Then there was the Great
Lakes Tournament, in which the
Wolverines took on the best
from the East, namely Har-
vard. The Crimsons were rated
among the top three in the na-
tion at the time, and to make
matters worse, three of the
Wolverines' toughest perform-
ers - Moretto, Werner, and
Greg Fox - had to sit the game
out with league suspensions.
THE GAME marked the re-
turn to the all-America form of
Moore, who stifled the Harvard
team with sensational saves.
Harvard managed to score two
goals in the first two periods,
but when the third period came
the Michigan strength came to
the fore.
In thnt nperin the Wnrrine

1 -- -_--

its season in an atmosphere of having to follow
a near impossible act. In the 1973-74 season Mi-
chigan's team had been within reach of an
NCAA title as the last match of the NCAA
tournament began and, even though they did not
win, they captured second place in the nation.
From that super-team, however, four all-
America wrestlers graduated and the head
coach retired. Thus a new coach Bill Jo-
hannesen, who had previously been the as-
sistant, was thrust into a rebuilding situa-
tion from the very start.
Unfortunately for the grapplers, a jinx that
had not plagued them in recent years popped
up when they could least afford it: injury.
Captain Dave Curby, 190, began the season
with a bad knee, later developed a nagging ill-
ness and then hurt his shoulder. He was never
close to full strength.
Before the season was out senior Brad
McCrory, 134, Bill Schuck, 142, and Ed Nies-
wender, 158, would all be lost for varying
lengths of time with injury. Johannesen
could only gnash his teeth and juggle his
line-up to meet the recurrent crises.
Nevertheless, the wrestlers were still win-
ners. Before the dual meet season was out Mi-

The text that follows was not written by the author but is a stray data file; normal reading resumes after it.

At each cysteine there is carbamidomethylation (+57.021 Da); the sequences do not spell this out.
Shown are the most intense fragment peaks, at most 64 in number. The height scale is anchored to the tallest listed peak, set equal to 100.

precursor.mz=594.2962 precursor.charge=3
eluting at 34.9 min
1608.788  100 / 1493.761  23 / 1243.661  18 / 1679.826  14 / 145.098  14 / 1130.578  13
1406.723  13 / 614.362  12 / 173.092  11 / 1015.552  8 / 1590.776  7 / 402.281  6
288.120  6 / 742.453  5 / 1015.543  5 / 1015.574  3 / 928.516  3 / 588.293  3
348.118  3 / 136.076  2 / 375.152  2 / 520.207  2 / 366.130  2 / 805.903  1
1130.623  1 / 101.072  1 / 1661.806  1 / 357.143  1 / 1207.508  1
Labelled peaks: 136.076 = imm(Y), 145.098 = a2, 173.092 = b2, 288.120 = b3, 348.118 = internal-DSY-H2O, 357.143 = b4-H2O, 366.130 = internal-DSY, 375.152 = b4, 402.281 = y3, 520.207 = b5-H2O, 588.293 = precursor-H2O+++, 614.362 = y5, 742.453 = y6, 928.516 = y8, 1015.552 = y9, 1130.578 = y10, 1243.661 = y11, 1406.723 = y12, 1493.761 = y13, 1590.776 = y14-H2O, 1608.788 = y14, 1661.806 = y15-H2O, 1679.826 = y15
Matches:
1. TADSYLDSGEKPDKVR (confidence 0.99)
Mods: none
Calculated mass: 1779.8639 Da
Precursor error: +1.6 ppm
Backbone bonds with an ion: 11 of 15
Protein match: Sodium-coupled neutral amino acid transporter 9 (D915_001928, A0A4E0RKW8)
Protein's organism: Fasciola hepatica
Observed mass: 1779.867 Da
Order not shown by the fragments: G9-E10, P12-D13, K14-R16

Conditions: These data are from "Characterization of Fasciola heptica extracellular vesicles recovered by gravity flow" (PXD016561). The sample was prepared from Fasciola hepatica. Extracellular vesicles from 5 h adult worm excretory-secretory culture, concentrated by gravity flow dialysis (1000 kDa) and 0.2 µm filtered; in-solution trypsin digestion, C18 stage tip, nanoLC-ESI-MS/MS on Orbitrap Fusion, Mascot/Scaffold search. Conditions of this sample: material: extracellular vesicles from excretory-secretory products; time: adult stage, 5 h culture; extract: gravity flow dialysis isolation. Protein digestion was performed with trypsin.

chigan would hand defeat to nationally ranked
Penn State and Michigan State while erratic per-
formances by the heavyweight, Mitch Marsi-
cano, and questionable refereeing would cost
them a victory over powerhouse Wisconsin and
another ner MSUTT

The teams repeated the conference standings
in the Big Ten Championships with the Maize
and Blue barely edged out of second place.
Then came the NCAA's at Cleveland State, held
in late March.
Michigan sent nine men to the nationals
and they almost brought home a prestigious
spot in the top ten. Instead, the Wolverines
settled for eleventh place, one point behind
Ohio State.
Michigan's record was 8-2 and next season
could be a banner year for Gus Stager and Dick
Diver Don Craine emerged on the national
scene. He took two seconds in the Big Tens and
then came up with a sterling performance at
the NCAA's coming up with two thirds.
Tom Szuba had an off year, bothered by
sickness but he saved his best for the NC-
AA's where he came up with a 5th and a
7th in the 400- and 200-individual medleys.
Gordon Downie showed that he can compete
with anyone and freshman John Daly was a
great find for Stager. Norm Semchyshen was
the big surprise as he came out of nowhere to
stun everyone at the Big Ten meet.
tremendously during the past year. Led by some
superb upperclassmen and a 'flock of talented
freshmen and sophomores.
Leading the way was junior Dave Wil-
liams, whose, time in the 600-yard run,
1:10.3, was second best in the world. Wil-
liams also ra n ea ncor legin the .Wnl-

erines had dominated the lime-
light, with Moretto scoring
twice and Moore putting on a
star performance in the nets.
Despite the loss, however, the
Blue skaters didn't come away
empty handed, as Moretto,
Moore, and Greg Natale won
all-star awards.

Daily Photo by KEN INK

Individuals highlight
middle-place squads